You may have heard of, or know personally, mothers who have successfully carried and given birth to twins or more babies. Newspapers and magazines often carry articles on such families, and the story is usually one of joy, rather than heartache.
Unfortunately, this rosy picture hides the reality for the women who suffer a miscarriage or life-threatening conditions during pregnancy, or who, in extreme cases, die during pregnancy or labour. It also hides the increased risk of mortality and disability for the babies.
At present, about 1 in 4 in vitro fertilisation (IVF) / intra-cytoplasmic sperm injection (ICSI) pregnancies leads to the birth of twins. This means that after IVF/ICSI, you are around 20 times more likely to have a multiple pregnancy than you would be if you'd conceived naturally.
Other fertility treatments, such as drugs and intrauterine insemination (IUI) can also increase the risk.
Multiple pregnancy and birth carry significant risks to the children and they also carry considerable risks for mothers. See Risks to the child for more information.
"Multiple births increase risks for mothers and babies. They should not be seen as inevitable and acceptable outcomes of assisted reproduction."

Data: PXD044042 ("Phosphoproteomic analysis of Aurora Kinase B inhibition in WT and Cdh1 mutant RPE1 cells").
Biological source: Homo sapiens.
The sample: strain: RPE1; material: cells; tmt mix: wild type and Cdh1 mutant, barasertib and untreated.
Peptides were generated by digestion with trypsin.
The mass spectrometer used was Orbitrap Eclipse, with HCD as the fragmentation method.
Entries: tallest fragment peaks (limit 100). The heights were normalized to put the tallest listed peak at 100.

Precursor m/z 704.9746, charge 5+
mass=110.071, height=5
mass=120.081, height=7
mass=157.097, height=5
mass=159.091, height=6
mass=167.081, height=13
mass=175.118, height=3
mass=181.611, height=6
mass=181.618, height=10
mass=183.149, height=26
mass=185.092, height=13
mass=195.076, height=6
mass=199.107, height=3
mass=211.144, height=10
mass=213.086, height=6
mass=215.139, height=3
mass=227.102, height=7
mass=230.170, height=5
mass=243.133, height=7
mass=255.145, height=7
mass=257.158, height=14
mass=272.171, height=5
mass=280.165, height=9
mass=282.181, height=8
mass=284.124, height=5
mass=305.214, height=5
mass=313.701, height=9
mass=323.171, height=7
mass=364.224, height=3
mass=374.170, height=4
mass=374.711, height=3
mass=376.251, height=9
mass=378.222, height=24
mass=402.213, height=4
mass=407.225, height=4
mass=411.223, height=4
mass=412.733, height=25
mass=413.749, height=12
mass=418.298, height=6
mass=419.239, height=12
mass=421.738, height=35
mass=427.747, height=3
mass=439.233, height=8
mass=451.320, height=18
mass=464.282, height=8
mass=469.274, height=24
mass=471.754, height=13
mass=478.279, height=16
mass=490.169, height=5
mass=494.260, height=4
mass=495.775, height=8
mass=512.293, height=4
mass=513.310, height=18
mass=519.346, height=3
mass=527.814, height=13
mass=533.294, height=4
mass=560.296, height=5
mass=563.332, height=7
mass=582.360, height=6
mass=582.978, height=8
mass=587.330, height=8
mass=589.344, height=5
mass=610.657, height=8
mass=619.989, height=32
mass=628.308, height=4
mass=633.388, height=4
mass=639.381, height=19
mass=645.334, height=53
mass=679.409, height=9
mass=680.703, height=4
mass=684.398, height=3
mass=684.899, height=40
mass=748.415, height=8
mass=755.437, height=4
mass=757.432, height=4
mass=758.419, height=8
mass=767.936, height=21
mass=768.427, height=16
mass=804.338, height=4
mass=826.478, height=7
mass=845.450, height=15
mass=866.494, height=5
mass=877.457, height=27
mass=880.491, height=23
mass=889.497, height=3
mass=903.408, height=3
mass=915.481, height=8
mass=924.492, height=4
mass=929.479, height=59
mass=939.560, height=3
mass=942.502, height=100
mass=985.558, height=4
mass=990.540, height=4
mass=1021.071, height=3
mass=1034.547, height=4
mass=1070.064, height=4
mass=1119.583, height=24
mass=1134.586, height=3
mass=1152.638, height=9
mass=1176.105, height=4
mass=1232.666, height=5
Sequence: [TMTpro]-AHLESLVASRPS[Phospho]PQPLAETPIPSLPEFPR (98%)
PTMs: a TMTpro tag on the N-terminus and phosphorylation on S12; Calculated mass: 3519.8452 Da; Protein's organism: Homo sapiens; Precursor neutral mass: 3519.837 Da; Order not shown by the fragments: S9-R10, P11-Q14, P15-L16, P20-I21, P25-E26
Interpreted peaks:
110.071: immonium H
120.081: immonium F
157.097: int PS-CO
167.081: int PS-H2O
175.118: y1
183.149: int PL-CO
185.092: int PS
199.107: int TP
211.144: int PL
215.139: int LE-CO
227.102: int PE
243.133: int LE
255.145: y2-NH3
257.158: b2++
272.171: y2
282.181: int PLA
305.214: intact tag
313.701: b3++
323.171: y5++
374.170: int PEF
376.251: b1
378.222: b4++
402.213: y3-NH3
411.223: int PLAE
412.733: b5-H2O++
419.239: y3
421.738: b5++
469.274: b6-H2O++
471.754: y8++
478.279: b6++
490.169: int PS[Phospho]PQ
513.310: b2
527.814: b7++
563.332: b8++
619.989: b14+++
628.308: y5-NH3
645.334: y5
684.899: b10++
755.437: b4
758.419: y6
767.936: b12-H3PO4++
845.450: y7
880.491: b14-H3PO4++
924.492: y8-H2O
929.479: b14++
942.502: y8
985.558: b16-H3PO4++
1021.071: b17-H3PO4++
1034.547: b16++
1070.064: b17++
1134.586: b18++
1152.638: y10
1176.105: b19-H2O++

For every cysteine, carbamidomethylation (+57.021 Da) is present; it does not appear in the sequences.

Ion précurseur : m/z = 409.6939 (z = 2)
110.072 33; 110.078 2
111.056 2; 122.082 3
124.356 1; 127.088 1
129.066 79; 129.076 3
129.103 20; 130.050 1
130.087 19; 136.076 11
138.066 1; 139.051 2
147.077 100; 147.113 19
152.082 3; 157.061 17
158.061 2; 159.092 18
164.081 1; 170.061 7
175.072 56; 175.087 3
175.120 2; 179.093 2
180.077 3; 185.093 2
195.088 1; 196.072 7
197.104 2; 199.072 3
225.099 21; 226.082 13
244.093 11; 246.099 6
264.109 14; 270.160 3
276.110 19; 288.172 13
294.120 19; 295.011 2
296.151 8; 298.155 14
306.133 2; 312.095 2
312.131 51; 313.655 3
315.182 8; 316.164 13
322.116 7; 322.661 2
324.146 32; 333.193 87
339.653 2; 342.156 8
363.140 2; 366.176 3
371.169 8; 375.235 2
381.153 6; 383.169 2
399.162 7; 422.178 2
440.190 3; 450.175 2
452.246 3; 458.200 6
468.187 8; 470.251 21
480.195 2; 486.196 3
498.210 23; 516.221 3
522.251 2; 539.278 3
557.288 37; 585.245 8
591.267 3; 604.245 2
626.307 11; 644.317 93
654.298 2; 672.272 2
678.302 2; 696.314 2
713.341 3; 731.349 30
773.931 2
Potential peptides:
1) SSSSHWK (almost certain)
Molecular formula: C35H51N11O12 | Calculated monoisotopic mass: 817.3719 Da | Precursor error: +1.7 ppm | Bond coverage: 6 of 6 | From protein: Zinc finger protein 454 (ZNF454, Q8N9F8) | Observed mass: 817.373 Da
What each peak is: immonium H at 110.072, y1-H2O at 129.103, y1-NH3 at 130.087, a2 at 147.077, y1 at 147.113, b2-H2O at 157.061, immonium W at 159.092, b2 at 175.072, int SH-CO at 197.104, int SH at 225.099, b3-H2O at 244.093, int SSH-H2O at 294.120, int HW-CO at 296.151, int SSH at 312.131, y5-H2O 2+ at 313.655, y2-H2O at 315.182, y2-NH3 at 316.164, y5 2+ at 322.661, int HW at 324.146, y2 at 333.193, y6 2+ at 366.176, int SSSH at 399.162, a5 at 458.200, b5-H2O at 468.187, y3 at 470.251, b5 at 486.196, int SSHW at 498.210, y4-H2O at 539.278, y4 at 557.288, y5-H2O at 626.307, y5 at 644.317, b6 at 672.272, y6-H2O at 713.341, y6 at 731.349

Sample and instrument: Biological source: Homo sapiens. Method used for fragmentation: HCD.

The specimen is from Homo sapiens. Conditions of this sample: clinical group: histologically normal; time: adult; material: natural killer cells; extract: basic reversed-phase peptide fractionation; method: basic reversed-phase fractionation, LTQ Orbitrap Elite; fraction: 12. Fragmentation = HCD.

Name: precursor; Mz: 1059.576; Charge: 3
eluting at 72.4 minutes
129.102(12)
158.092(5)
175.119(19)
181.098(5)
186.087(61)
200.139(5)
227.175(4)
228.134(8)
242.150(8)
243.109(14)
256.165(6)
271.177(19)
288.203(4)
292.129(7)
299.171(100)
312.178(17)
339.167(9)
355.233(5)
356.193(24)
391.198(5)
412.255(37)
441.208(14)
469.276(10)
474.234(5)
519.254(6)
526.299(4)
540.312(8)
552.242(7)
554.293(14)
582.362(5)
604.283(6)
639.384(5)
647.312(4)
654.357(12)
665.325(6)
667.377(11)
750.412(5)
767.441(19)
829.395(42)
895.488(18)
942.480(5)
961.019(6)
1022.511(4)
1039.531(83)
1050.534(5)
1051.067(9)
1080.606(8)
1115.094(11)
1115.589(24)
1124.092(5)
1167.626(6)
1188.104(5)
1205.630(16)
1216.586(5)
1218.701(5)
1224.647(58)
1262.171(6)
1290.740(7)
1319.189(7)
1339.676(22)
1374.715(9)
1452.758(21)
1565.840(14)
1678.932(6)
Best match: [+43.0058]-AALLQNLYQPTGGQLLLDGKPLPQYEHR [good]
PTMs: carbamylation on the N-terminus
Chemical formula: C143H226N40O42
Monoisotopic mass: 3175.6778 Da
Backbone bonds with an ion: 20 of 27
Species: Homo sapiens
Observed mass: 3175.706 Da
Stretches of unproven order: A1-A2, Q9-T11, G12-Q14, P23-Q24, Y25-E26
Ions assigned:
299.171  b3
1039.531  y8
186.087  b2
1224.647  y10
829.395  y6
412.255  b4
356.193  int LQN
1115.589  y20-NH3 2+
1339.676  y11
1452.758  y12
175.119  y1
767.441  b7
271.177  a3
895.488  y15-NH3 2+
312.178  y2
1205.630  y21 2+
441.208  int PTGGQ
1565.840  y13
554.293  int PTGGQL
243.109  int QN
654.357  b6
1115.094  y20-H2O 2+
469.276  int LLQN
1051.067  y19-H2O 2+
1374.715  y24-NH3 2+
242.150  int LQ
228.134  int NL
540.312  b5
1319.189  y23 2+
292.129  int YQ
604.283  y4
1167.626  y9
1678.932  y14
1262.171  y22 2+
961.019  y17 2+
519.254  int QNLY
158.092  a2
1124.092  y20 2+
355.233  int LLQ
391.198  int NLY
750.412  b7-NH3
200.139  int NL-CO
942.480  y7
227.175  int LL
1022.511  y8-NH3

Prof Siladitya Bhattacharya, University of Aberdeen
The risks to mothers from multiple pregnancy and birth range from the mild to the potentially life-threatening.
Risks during pregnancy
During pregnancy, mothers of twins are at greater risk of various serious health problems, as well as the risk of losing their babies.
Risks during or after birth
During birth, mothers of twins are more likely to require intervention, more likely to experience serious problems and more likely to die than mothers of singletons.
Even the less serious problems may result in the mother spending longer periods in hospital than would normally be necessary. You may have to spend the last weeks of your pregnancy in hospital, and the birth may have to be induced early.
The HFEA want to hear your views on single embryo transfer.
Your feedback will help them develop their approach to the risk of multiple births from fertility treatment.